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High-intensity aerobic exercise does not improve cognitive performance in MS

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  • High-intensity aerobic exercise does not improve cognitive performance in MS

    This is disappointing and surprising, given that HIIT in able-bodied does affect cognition, according to other studies. Looking solely at the abstract on this poster (it has NOT been peer reviewed or accepted into a journal), the study looks solid: it was long enough, it was large enough, and it was randomized. It will be interesting to dive into the details. The last paper this group did had similar negative findings in the abstract, but reviewing the full study revealed significant flaws. Stay tuned. -D

    High-intensity aerobic exercise does not improve cognitive performance in people with multiple sclerosis: a randomised controlled trial

    M. Langeskov-Christensen1, L. Grøndahl Hvid1, H. Boye Jensen2, H. Hvilsted Nielsen3, T. Petersen4, E. Stenager5, P. Hämäläinen6, U. Dalgas1 1Aarhus University, Aarhus, 2Lillebaelt Hospital, Kolding, 3Odense University Hospital, Odense, 4Aarhus University Hospital, Aarhus, 5Hospital of Southern Denmark, Sønderborg, Denmark, 6Masku Neurological Rehabilitation Centre, Masku, Finland

    Introduction: Cognitive impairment is highly prevalent in multiple sclerosis (MS). Progressive aerobic exercise (PAE) represents a promising approach towards preservation or even improvement of cognitive performance in people with MS (pwMS).

    Aims: To investigate the effects of PAE on the cognitive domains of information processing, learning and memory, and verbal fluency in pwMS.

    Objectives: Cognitive performance data sets was collected pre and post intervention / waitlist control. The data sets were analysed using an intention-to-treat linear mixed effects model with time and group as the factors of interest. Age, sex, education level, Major Depression Inventory (MDI) score, and MS type were a priori classified as important covariates and included in the model.

    Methods: This was a randomised controlled cross-over trial, including an exercise (n=43, 24 weeks of supervised PAE followed by self-guided physical activity) and a waitlist group (n=43, 24 weeks of habitual lifestyle followed by supervised PAE). Assessments included The Brief Repeatable Battery of Neuropsychological tests (BRB-N), self-reported mood (MDI), and cardiorespiratory fitness (VO2max). Reference data was used to compute Z-scores for BRB-N scores. Cognitive impairment was defined as one or more Z-scores ≤-1.5 standard deviation. ( identifier: NCT0266155

    Results: No between-group changes in the total group or in the cognitively impaired subgroup were observed in scores of the BRB-N following the 24-week intervention period. Cardiorespiratory fitness increased significantly in the exercise group (between-group change and 95% confidence interval of +3.5 (2.0;5.1) mLO2/min/kg, p< 0.01). Exercise adherence was excellent with 44.8 ± 2.6 completed sessions, corresponding to 93.3 ± 5.4% of the planned sessions. There were no adverse events.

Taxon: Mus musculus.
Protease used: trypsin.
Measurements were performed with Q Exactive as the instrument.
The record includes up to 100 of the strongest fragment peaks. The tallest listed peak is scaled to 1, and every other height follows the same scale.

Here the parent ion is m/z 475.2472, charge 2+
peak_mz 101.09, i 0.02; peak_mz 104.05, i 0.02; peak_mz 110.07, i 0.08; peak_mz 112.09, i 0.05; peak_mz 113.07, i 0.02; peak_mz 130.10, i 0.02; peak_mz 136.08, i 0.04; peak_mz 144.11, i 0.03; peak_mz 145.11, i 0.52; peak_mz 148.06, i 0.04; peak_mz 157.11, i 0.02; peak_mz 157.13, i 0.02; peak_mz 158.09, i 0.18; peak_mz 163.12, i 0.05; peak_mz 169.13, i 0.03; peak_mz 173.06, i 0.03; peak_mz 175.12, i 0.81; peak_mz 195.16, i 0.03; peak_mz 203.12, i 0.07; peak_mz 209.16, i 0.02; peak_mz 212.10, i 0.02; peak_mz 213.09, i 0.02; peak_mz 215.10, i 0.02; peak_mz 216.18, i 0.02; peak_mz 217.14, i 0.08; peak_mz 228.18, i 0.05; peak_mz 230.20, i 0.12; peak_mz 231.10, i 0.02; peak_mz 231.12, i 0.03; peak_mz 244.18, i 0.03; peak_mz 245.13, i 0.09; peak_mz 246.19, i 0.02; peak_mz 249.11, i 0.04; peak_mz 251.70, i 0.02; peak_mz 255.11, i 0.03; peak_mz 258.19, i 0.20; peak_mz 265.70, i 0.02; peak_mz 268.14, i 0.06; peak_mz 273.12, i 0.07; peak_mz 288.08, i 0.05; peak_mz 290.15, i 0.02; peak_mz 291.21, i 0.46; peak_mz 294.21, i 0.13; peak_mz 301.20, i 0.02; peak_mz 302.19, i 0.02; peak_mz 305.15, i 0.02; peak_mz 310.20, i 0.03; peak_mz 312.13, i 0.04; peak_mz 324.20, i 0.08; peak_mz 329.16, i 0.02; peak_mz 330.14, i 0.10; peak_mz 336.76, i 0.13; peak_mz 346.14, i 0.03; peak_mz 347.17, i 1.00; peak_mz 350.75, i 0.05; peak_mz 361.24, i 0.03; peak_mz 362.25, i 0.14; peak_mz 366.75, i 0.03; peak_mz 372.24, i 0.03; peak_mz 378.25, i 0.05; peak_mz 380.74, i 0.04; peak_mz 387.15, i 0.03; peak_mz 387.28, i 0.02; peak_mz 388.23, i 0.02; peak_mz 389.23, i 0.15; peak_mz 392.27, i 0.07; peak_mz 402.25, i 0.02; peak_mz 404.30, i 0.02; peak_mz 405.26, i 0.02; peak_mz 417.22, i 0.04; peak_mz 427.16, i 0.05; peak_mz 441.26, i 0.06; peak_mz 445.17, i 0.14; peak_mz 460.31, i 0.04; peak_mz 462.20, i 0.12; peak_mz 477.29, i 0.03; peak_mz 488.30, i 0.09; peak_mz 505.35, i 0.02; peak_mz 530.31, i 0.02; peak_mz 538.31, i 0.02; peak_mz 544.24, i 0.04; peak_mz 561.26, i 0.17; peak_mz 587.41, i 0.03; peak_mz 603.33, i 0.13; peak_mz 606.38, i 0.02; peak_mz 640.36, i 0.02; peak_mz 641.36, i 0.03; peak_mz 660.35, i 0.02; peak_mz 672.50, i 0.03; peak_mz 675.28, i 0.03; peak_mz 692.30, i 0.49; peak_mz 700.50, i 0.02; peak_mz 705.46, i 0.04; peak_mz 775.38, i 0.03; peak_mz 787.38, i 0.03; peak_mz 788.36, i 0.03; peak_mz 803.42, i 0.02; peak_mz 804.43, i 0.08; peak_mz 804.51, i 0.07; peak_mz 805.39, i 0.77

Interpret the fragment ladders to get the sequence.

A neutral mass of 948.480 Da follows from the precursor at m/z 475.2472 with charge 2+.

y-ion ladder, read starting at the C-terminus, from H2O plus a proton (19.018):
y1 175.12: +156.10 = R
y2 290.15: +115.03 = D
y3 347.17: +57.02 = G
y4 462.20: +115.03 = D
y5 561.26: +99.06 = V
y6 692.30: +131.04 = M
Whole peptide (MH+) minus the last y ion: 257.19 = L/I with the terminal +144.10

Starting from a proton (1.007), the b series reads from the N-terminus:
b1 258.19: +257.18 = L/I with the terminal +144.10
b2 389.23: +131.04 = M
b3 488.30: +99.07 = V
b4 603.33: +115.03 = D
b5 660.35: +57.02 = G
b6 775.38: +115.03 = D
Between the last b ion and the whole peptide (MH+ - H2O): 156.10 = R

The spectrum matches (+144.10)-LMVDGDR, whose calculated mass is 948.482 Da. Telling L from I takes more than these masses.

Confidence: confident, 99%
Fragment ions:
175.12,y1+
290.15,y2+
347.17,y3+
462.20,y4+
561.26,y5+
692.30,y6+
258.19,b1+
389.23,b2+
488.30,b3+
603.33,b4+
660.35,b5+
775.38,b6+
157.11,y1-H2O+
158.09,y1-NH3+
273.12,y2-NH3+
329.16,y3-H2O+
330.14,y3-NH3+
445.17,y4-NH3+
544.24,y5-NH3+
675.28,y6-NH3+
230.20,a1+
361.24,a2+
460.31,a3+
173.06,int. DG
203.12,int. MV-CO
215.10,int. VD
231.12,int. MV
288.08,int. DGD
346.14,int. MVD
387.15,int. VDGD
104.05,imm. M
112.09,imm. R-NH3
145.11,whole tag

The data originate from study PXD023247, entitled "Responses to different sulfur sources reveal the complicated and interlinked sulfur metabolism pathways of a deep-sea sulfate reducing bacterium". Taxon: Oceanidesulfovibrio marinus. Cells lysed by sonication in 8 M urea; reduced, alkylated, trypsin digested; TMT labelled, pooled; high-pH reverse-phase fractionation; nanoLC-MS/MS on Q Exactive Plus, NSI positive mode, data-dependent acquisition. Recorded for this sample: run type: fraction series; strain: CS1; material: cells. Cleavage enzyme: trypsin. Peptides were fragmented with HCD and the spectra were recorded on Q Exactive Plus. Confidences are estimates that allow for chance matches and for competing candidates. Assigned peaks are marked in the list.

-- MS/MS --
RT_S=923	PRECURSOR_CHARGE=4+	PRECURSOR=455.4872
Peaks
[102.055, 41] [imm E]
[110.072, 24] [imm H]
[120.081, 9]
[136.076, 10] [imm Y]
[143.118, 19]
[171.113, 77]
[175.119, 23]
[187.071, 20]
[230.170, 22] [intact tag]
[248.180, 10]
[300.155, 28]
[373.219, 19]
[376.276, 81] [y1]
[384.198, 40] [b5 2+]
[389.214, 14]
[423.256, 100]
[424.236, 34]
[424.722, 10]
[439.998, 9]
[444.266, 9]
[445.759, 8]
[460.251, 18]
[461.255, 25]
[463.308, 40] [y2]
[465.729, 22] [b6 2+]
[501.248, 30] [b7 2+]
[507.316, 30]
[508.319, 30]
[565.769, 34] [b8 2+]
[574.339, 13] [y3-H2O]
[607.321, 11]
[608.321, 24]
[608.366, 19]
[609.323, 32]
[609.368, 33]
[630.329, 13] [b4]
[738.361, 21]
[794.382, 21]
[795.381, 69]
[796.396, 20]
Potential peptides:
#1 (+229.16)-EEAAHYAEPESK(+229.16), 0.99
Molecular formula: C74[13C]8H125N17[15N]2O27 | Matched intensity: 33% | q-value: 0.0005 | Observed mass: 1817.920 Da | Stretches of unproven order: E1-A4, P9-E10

Conclusions: In the present representative MS group, with 43% of patients showing signs of mild to moderate cognitive impairment, 24 weeks of supervised progressive aerobic exercise had no effect on cognitive performance.
    Dave Bexfield

  • #2
    What else could be going on here? Assuming this study was done accurately, and it really was HIIT, I have a theory to explain all the anecdotal evidence that HIIT is effective in influencing cognition. That could still be true, and still jive with this study. Here's why.

    What if HIIT does not "improve" cognition, but only prevents worsening? That would explain why the study didn't show any cognitive improvement, and it would explain why many diligent exercisers report fewer cognitive issues. Aerobic exercise is known to prevent brain atrophy, but it doesn't build brain volume, or else professional athletes would have to have flexible skulls to manage their growing brains.

    So my takeaway. Still exercise. Still do HIIT. But don't wait until you have cognitive challenges to start, thinking you can reverse it. Because based on this study, once cognitive issues set in, it may be hard to impossible to regain normal brain function.
    Dave Bexfield


    • #3
      Well, I suppose the tests they used may not have indicated an improvement in cognition and you might be right, as I recall (and I am prone to mis remembering) other studies indicated an increase in BDNF, Brain Derived Neurotropic Factor, which is considered necessary for neural cell growth, neurons which are notoriously slow anyway, but which may have been assumed merely based on the presence of BDNF. And as I recall, brain volume studies also correlated positively with Hiit, again assumed neural cell growth. I also seem to (mis?) remember a study which did show growth of the hypothalamus with HIIT though. Of course, I suppose neural cell growth doesn't necessarily have to correlate with cognition. Might be interesting to read the whole study.

      It would be pretty unusual for studies like this, to show much of a difference between PWMS and people without MS and if such a difference did in fact appear, it would certainly necessatate further study to determine the reason why, wouldn't it?